Now I didn’t expect to like her pots as much as I did. I expected them to be well done and finished off to a very high standard but anticipated them leaving me cold. It wasn’t so. It could have been her introduction of the vibrant orange interiors or the slightly textured surfaces which gave them an unexpected tactile dimension. The patterns were clever and played with perception. However, in contrast to Ben Arnup’s work, it didn’t feel contrived. I would have been quite pleased to own one of her pots.
James Outhibridge – Stand 48
I wish I’d been able to join co-student Pam when she recently did a course with James. Looking at his large sculptures I think I could have learnt a lot from him technically. His shapes, even though they are fired without any glazes or decorations, are very considerate and beautiful.
Heidi Warr – Stand 61
I have come across her work when researching surface pattern design so I was rather pleased to see her monochrome black & white pieces in person. Unfortunately, she was so heavily occupied with one particular visitor that I didn’t get a chance to talk to her despite going over to her stand a few times. I think she must also be using some sort of design liner to draw on some of her linear patterns. I was impressed how she managed to map them out on the 3-d pieces. However, a few were bordering for me to far into the purely decorative surface treatment which was loosing its connection to the pots shape. Maybe there were just a bit to perfect. I would have wished for some sort of cheeky hidden mistake or subversion.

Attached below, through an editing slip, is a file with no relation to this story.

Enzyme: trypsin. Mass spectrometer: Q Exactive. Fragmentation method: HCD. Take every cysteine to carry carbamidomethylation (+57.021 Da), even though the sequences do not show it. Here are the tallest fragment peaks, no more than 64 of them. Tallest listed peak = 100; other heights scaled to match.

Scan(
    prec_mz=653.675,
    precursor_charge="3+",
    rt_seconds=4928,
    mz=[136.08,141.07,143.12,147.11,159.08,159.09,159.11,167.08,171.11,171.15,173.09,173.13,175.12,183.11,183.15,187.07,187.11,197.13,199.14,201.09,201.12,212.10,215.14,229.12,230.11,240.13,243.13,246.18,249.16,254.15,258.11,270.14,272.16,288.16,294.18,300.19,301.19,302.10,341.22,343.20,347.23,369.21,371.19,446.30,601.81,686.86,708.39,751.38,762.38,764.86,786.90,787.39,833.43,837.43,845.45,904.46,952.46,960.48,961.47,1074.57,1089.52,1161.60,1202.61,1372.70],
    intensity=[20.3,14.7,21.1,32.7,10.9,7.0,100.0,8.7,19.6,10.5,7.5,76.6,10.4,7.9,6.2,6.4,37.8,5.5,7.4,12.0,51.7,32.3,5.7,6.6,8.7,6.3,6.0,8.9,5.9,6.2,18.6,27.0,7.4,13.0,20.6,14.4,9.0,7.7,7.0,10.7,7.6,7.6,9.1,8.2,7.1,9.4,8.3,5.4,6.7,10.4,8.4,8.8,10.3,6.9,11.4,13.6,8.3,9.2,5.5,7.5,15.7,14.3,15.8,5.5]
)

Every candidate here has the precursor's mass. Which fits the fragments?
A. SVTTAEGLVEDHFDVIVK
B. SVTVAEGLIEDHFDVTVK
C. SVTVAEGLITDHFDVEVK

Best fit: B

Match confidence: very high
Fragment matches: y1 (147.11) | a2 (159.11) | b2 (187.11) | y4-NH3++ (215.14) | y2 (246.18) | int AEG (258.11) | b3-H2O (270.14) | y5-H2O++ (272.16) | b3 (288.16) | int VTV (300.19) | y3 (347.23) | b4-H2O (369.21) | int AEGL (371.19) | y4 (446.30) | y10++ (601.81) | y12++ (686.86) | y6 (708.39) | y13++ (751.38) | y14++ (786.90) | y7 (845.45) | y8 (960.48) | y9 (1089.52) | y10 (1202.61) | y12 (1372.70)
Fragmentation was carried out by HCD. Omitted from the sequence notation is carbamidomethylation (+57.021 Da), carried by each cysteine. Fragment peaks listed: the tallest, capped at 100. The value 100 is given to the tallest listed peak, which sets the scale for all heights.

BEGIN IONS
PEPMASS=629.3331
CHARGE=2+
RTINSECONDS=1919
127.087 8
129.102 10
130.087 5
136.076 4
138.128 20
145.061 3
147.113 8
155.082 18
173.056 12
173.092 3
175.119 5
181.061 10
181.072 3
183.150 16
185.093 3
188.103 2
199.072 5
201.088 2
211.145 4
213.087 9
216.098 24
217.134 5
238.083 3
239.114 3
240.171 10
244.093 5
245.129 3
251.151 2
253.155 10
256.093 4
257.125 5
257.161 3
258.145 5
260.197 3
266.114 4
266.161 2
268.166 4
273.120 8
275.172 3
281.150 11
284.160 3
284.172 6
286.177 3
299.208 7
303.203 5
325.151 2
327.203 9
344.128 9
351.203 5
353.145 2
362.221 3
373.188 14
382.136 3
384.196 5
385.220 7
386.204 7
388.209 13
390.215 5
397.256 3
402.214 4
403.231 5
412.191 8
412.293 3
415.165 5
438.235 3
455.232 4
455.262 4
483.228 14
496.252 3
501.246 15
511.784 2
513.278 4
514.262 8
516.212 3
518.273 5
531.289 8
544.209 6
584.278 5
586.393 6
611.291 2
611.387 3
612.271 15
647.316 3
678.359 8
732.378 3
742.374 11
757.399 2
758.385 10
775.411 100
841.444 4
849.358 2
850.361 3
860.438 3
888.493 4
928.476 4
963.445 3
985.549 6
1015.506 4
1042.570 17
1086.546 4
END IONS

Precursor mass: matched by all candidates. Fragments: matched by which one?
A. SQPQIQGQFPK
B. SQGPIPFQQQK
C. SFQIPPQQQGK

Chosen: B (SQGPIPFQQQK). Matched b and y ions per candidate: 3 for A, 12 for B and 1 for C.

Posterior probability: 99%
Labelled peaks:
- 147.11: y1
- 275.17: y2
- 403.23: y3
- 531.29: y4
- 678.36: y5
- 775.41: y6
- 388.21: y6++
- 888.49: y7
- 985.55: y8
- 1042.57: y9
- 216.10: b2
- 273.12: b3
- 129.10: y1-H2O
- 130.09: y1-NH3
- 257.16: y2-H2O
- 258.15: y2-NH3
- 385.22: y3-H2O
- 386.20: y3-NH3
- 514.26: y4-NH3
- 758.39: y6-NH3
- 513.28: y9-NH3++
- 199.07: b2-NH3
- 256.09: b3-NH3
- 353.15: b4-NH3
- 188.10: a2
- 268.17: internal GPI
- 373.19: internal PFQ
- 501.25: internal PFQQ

Carolyn Genders – Stand 74
Looking at Carolyn’s pots I could detect similar techniques which I tried out as part of my surface decoration tests, such as layering and scraping back of coloured slips. She applied these on the outside of her rather colourful pots. I like some of the pots, especially the more monochrome ones. They have a more printerly surface. I aught to like the coloured ones but the somehow don't appeal to me as much. Not sure why, maybe they are too bright for me or lack a sensitivity sense of density which one could get by having more transparent layers. But they are definitely of interest to me.
Further mention: Seeing the examples ceramics of both Tony Laverick – Stand 49 and Peter Beard – Stand 59 confirmed to me how much I liked the surface treatment and the resulting colours, even though their work is very different. What struck me however, how confident both their displays were.
But, even if the work of some ceramicists left me indifferent or I didn’t like their work, it didn’t mean that I couldn’t appreciate them for their quality and the skill that went into making them. I just wish I had had more time to go around again the next day to pick out some I missed or revisit others.
To be continued…